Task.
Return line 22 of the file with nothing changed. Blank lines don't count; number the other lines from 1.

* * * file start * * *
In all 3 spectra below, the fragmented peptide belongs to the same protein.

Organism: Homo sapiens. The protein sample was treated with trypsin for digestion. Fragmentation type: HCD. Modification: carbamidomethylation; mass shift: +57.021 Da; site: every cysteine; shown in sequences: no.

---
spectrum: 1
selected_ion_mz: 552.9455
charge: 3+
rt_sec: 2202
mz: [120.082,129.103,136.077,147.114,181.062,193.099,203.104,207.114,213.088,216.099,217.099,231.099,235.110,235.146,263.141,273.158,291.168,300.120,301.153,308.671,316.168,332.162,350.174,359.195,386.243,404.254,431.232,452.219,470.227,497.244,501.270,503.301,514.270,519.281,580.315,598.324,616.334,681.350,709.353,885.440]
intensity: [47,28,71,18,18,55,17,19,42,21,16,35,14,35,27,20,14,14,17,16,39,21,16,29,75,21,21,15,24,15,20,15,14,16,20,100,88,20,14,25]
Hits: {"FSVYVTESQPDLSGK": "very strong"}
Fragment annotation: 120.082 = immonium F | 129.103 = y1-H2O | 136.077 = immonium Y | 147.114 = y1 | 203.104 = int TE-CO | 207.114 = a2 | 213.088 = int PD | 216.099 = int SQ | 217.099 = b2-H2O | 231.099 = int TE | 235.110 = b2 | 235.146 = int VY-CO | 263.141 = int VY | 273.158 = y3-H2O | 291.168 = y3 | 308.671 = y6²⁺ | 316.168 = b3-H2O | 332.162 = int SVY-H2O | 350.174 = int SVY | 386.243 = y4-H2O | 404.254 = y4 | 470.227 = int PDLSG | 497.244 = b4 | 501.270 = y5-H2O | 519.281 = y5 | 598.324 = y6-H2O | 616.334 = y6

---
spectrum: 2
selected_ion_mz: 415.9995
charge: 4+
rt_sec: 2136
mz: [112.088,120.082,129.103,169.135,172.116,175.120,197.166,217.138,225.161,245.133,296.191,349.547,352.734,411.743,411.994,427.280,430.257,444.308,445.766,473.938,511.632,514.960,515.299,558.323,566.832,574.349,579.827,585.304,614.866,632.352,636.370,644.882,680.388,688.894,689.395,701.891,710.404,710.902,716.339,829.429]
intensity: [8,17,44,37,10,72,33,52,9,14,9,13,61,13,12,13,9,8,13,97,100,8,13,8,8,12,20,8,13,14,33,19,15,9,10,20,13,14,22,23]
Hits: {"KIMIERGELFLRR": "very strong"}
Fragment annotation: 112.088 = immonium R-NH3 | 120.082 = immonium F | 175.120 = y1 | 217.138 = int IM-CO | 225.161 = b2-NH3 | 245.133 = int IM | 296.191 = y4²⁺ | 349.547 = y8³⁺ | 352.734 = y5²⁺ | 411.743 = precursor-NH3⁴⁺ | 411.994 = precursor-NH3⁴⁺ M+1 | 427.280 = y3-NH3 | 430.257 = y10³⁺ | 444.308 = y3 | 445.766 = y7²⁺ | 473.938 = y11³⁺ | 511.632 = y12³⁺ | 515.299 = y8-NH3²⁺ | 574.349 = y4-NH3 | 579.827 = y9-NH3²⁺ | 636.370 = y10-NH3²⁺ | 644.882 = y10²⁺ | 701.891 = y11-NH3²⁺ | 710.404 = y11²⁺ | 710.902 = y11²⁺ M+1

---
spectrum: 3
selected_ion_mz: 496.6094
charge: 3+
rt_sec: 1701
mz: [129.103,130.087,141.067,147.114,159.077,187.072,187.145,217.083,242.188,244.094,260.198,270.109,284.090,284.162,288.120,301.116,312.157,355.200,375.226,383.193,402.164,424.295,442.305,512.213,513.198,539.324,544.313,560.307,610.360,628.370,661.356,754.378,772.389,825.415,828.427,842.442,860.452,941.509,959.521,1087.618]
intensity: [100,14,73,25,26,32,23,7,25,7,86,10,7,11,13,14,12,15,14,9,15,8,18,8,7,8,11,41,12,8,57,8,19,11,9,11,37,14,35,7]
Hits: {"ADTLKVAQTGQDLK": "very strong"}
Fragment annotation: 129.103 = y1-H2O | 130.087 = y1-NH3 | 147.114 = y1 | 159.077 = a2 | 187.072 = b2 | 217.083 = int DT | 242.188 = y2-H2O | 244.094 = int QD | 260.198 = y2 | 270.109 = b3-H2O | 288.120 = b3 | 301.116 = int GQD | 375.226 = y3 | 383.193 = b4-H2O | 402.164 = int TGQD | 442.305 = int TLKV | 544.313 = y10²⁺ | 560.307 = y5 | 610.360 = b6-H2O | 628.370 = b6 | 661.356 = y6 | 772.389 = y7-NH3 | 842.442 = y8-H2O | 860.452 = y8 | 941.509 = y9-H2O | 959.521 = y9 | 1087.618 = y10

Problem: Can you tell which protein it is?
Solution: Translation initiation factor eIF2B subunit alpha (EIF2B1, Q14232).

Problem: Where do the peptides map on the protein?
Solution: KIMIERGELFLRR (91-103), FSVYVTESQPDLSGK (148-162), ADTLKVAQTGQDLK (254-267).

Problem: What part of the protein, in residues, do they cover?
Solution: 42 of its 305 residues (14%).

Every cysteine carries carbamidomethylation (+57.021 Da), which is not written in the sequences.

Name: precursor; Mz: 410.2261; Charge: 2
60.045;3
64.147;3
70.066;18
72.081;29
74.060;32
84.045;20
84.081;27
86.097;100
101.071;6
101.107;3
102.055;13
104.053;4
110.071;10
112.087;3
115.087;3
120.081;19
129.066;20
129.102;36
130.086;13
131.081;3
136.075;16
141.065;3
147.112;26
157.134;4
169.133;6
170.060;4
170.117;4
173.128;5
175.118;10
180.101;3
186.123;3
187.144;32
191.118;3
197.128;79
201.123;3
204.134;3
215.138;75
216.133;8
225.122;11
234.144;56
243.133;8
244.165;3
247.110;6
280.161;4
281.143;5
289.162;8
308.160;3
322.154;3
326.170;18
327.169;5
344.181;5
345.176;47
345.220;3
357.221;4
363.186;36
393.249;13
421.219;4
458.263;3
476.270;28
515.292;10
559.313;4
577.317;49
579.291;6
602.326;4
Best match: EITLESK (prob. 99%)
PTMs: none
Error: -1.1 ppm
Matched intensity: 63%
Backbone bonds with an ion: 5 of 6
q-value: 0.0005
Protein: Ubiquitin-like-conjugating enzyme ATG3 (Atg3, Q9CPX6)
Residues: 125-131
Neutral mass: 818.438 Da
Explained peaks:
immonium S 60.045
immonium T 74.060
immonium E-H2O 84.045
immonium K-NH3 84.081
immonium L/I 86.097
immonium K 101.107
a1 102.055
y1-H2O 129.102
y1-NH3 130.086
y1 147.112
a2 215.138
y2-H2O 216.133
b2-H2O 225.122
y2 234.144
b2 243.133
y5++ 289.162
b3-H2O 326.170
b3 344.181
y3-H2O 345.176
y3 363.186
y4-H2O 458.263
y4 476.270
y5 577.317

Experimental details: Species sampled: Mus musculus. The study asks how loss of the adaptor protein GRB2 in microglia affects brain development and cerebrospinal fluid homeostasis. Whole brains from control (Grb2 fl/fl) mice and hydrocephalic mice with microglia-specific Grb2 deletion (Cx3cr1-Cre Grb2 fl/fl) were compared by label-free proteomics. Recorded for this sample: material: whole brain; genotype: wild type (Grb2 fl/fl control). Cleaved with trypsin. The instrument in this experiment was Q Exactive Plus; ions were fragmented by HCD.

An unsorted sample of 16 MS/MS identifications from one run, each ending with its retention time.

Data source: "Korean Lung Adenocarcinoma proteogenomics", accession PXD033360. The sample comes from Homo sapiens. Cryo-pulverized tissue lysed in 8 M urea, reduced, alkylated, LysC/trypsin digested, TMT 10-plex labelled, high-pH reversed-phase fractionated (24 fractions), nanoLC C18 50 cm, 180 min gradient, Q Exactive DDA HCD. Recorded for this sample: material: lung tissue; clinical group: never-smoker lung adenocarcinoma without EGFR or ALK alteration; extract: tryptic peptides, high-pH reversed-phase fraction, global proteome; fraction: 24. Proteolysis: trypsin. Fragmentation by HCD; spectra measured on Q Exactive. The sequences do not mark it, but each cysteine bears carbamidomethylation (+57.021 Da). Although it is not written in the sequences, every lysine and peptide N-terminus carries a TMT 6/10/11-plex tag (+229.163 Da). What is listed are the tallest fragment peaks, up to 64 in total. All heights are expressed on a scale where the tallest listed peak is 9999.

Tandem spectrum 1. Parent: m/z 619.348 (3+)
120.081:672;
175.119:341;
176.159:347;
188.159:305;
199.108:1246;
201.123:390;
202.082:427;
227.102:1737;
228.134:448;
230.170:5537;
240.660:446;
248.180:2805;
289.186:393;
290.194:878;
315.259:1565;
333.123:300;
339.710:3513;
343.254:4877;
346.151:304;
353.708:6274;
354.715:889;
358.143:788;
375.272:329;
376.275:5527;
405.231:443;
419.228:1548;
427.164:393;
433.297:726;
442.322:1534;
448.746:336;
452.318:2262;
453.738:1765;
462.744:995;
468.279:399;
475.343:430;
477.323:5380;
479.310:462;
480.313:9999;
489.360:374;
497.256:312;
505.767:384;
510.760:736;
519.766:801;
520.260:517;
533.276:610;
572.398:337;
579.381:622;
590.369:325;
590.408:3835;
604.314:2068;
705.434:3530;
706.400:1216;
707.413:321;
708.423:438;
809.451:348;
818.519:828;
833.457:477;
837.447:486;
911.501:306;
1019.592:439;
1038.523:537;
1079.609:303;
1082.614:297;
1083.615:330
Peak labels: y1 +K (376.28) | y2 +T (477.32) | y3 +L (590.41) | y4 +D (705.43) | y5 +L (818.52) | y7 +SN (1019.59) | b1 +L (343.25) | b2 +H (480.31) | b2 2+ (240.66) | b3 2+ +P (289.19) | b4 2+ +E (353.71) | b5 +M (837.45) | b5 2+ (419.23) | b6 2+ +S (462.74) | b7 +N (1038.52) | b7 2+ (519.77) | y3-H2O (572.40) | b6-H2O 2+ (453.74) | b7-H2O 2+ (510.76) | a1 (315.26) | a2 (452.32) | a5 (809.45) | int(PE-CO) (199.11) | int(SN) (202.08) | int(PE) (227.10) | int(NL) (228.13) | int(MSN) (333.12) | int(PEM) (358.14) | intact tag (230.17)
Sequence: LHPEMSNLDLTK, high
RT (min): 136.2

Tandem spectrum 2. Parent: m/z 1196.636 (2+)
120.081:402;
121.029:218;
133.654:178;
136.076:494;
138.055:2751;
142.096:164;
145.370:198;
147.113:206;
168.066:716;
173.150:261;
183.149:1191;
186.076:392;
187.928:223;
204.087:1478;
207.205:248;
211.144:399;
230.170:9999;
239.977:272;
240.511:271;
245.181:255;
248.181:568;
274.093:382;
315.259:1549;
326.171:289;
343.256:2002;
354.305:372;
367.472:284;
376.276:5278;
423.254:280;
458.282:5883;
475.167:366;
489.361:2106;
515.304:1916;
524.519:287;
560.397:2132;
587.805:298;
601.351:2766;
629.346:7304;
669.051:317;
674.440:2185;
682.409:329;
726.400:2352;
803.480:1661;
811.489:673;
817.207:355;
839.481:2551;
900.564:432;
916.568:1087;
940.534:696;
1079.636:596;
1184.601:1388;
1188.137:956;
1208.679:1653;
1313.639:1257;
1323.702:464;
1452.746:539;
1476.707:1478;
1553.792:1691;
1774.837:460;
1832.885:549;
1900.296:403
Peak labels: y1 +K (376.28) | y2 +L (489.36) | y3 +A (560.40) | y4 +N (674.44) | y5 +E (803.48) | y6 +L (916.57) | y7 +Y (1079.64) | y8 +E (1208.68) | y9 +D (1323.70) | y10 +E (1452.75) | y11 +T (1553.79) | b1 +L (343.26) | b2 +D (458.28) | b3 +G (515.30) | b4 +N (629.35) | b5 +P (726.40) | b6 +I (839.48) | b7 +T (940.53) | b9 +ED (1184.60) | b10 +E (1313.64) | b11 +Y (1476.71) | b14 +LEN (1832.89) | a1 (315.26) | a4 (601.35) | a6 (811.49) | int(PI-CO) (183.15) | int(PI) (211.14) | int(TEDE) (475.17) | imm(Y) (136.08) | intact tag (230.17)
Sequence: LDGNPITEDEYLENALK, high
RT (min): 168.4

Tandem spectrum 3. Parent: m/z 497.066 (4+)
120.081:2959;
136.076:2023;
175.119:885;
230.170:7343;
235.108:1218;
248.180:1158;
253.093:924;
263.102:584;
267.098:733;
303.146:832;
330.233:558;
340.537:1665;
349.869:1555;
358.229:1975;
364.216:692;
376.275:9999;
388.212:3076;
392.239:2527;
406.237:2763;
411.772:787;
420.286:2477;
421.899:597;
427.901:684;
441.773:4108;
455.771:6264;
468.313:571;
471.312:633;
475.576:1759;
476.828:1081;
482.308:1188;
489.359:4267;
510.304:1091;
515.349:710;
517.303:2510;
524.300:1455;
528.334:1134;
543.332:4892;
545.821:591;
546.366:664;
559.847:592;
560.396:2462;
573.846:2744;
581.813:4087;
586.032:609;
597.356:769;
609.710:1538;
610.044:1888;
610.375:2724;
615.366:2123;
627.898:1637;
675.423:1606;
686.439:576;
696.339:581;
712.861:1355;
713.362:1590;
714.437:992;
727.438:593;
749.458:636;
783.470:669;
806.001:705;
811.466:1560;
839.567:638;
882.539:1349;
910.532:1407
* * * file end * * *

spectrum: 3